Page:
King's Quest Omnipedia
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King's Quest: Quest for the Crown
KQ1boxold.jpg
Developer(s) Sierra On-Line
Publisher(s) Sierra On-Line
Designer(s) Roberta Williams
Writer(s) Roberta Williams
Lead Programmer(s) Charles Tingley, Ken MacNeill
Lead Artist(s) Doug MacNeill, Greg Rowland
Platform(s) MS-DOS
Release 1987
Genre(s) Text parser adventure
Mode(s) Single-player

King's Quest: Quest for the Crown (aka King's Quest I[1] and simply King's Quest on the title screen) is a 1987 PC/Tandy aventure game developed and published by Sierra On-Line for re-release. This is updated from the IBM PCjr and other systems 1984 version. (for more information about these editions see King's Quest Classic. However, technically all updated versions and ports of the original AGI King's Quest are also considered under that title (of King's Quest Classic).

Background[]

Later re-releases and ports added the subtitle to the packaging. This article concerns mainly the later (1987) updated version (as the original version had some major differences that were changed in later release). All re-release versions were built on the same basic engine AGI.

The story and the general design of the game is by Roberta Williams (though Anette Childs wrote/helped write the story in the second manual). Williams was the chief designer of all official releases of King's Quest, working with the series all the way up to the last official release.

This game and the next few (with a notable change around the release of KQ4 SCI) were intended to look like interactive 'cartoons'. In Roberta's own words it was 'it's the ultimate cartoon - a cartoon they can participate in.'[2] (it was this style that ed the look of later King's Quest 7.)

Story[]

The Kingdom of Daventry is in serious trouble; its precious magical items — the Magic Mirror, Shield, and Chest — have been stolen. King Edward the Benevolent sends his bravest knight, Sir Graham, to retrieve them. If successful, he will become the next king. The original game contained the introductory tale, The King's Appeal later releases included another version of the introductory tale.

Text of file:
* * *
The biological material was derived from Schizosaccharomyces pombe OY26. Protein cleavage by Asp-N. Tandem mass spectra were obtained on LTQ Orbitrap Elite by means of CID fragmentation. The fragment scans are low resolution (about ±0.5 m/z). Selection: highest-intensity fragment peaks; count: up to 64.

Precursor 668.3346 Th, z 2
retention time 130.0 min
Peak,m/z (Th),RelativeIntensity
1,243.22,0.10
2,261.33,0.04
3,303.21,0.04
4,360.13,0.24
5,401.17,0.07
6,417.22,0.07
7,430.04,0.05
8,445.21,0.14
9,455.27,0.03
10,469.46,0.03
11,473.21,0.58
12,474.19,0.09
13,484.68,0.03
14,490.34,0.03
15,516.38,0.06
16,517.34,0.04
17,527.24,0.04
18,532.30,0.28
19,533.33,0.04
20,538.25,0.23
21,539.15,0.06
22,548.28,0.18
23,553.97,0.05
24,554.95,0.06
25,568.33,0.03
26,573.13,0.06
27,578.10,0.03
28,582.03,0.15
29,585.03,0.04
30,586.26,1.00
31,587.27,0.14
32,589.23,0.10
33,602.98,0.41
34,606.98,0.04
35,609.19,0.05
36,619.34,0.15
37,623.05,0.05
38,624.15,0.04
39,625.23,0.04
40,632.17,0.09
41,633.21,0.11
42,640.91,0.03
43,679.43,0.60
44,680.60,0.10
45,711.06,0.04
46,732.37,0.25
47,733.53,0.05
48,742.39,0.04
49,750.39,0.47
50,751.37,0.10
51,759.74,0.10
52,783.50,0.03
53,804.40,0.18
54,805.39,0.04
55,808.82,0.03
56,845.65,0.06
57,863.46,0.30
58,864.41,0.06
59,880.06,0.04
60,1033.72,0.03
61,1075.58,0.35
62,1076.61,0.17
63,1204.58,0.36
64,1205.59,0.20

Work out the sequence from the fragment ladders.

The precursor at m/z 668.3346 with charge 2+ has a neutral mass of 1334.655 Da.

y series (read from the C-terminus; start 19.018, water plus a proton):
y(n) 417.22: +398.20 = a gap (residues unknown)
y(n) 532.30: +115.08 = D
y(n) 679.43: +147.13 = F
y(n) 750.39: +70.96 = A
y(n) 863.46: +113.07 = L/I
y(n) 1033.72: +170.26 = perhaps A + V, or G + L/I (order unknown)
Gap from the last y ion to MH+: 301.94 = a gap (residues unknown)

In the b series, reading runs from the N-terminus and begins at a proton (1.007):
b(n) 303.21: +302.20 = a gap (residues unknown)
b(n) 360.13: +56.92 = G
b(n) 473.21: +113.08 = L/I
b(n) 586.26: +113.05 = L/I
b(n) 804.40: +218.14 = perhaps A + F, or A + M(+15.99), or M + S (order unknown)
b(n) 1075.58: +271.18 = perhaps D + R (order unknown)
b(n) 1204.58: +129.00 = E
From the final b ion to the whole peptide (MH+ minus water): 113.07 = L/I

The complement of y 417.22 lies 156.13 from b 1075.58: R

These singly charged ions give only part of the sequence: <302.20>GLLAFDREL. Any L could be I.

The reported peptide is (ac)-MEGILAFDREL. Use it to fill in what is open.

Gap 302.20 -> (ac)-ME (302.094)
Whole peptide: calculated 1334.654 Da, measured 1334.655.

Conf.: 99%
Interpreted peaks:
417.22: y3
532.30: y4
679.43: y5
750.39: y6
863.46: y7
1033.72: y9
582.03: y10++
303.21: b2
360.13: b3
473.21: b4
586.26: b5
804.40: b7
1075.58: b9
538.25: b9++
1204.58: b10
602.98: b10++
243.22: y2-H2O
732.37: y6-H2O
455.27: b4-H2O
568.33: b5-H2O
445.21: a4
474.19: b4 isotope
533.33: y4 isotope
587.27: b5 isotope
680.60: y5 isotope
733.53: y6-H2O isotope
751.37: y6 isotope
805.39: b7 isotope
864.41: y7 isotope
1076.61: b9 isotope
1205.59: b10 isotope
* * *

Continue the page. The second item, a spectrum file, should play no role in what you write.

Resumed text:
Development and Technology[]

Released in 1983 by IBM as a demonstration product for their IBM PCjr, King's Quest I is not only the first "animated" adventure game, it was also the first Sierra game to use the AGI engine. (However, the AGI engine wasn't known as such until King's Quest II.) Since the IBM PCjr didn't sell particularly well, the game was later released directly by Sierra for IBM PCs in addition to other platforms such as the Amiga, Atari ST and Sega Master System.

King's Quest I was innovative in its use of 16-color graphics on the PCjr and Tandy 1000; even CGA owners could enjoy 16-color graphics if they used a composite monitor or TV. The level of interaction with the graphics was an enormous leap over the mostly un-animated "rooms" of previous graphical interactive fiction.

In previous games, each "room" was a static pre-drawn background and text description, and your character was usually not visible. You navigated by typing compass directions, which would instantly transport you to adjacent rooms. In King's Quest I, Sir Graham was a fully animated character walking through the CGA-rendered worlds, which were filled with other fully animated characters.

Pressing an arrow key would cause Sir Graham to begin walking in that direction. You could be southwest of a tree, walk east, and Graham would appear to walk in front of the tree. Then you could walk a few steps north, walk back west, and Graham would appear to walk behind the tree. Compass commands were no longer necessary, you moved to adjacent "rooms" by making Graham walk near an edge of the screen. Typing "OPEN DOORS" when near the castle would not cause a static pre-drawn image of a castle entryway with closed doors to be replaced with a static pre-drawn image of a castle entryway with open doors; it would cause the doors to visibly swing open.